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Weight Training Injuries on the Rise


Weight training has many health benefits for both youth and adults, but a new study conducted by the Center for Injury Research and Policy at Nationwide Children’s Hospital has found that the number of injuries from lifting weights has increased since 1990. The research is published online ahead of print in the American Journal of Sports Medicine.

Researchers found that more than 970,000 weight training-related injuries were treated in the emergency departments of US hospitals between 1990 and 2007, representing a nearly 50% increase.

Youths ages 13 to 24 had the highest number of injuries. In this age group, there was a 47% increase. Most of the injuries resulted from the use of free weights. Children 12 and younger were also more likely to be injured by free weights and had a higher proportion of lacerations and fractures. They were also more likely to sustain injuries as a result of the weight dropping or falling on them.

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Adults aged 45 years and older had the highest increase in injuries, with 82% being male. However, as more and more women participate in strength-training efforts, so has the number of injuries among females. People 55 and older were more likely to be injured using weight-training machines and to sustain injuries from overexertion and lifting or pulling.

"Before beginning a weight training program, it is important that people of all ages consult with a health professional, such as a doctor or athletic trainer, to create a safe training program based on their age and capabilities," said study author Dawn Comstock, PhD. "Getting proper instruction on how to use weight lifting equipment and the proper technique for lifts, as well as providing trained supervision for youths engaging in weight training, will also reduce the risk of injury."

Weight-training offers many benefits for young and old alike. These include increased muscle strength, reduction of body fat and increased lean body mass, reduction in blood pressure and cholesterol, and improved glucose tolerance and insulin sensitivity. Among youth athletes, rregular participation in a strength training program can significantly reduce sports related injuries. In older adults, working with weights can improve strength, balance, and functional ability.

Proper technique is essential for weight-training. When starting a strength training program, use the following guidelines to stay safe and injury-free.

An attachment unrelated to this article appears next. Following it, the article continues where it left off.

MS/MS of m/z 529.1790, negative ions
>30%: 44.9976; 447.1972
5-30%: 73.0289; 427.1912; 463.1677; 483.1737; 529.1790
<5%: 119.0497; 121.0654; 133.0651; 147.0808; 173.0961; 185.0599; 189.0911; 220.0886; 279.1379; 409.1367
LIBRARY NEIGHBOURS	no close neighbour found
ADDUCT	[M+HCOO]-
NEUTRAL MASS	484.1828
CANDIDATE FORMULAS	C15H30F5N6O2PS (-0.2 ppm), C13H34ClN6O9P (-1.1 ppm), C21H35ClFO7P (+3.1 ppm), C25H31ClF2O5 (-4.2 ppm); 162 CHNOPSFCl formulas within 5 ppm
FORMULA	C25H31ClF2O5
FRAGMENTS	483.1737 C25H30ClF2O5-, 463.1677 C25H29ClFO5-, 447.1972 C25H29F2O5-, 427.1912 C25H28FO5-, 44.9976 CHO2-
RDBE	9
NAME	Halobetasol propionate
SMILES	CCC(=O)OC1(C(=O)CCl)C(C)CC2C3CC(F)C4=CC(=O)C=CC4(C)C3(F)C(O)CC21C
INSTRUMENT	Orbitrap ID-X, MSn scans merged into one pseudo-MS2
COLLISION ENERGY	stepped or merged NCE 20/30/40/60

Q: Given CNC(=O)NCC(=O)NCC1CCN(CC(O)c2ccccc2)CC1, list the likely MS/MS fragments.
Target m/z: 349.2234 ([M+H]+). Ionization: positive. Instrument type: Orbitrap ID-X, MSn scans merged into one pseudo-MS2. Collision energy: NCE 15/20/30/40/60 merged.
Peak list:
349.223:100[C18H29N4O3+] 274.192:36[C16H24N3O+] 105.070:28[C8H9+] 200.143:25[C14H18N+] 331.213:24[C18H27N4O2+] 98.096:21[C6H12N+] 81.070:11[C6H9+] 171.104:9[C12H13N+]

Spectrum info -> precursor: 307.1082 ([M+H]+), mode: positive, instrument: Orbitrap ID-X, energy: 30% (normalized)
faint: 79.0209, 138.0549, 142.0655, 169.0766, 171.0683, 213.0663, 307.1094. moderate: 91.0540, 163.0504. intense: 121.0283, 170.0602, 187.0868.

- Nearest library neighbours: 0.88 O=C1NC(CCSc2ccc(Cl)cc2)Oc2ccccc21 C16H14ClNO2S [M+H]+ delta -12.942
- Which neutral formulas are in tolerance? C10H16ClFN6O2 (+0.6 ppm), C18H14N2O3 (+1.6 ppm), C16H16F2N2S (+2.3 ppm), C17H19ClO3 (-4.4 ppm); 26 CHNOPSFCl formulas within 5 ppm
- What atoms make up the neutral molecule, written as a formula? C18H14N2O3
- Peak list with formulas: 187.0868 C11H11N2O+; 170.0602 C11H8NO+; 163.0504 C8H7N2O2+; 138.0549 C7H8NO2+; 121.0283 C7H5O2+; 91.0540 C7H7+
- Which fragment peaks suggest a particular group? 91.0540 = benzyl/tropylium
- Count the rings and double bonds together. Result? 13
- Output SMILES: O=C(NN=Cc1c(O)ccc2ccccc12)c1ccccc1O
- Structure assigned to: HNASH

• Find an instructor who can help you learn how to do the exercises correctly using the proper form. For kids, a high school coach or athletic trainer can help. For adults, take advantage of the orientation session that most gyms offer when you join or hire a personal trainer until you feel you can perform the moves safety.
• Warm up and cool down for each session. The warm-up should include stretching and a short cardiovascular workout to warm the muscles. Stretching is also important during the cool-down.
• When starting a new workout, use a small amount of weight at first and set a goal for the ACSM recommended minimum of eight to twelve repetitions. Use only an amount of weight that you can lift while still maintaining proper form. Once you build strength, you can progress in both the amount of weight and the number of reps. Don’t continue to lift if you feel pain.
• Wear the appropriate foot wear. Ensure that your shoes have good traction to prevent slipping.
• Remember to breathe. Some people have a tendency to hold their breath while lifting a heavy load. Failure to breathe properly may cause increases in blood pressure that could be harmful. It is recommended to exhale through the mouth as you lift.
• Get plenty of rest between workouts. It is recommended to give each muscle at least one to two days rest between sessions to allow for recovery, healing, and building.



Safety is about minimizing force. Lifting and lowering weights slowly and under control is the most important safety rule in weight lifting. Take at least 5 seconds to lift a weight, being careful to begin very gradually, and 5 seconds or longer to lower the weight. More info on this at Serious Strength.com And consulting a doctor for guidance in weight training is like asking a plumber how to install a light fixture. Don't bother. The doctor is for a health check-up, nothing more.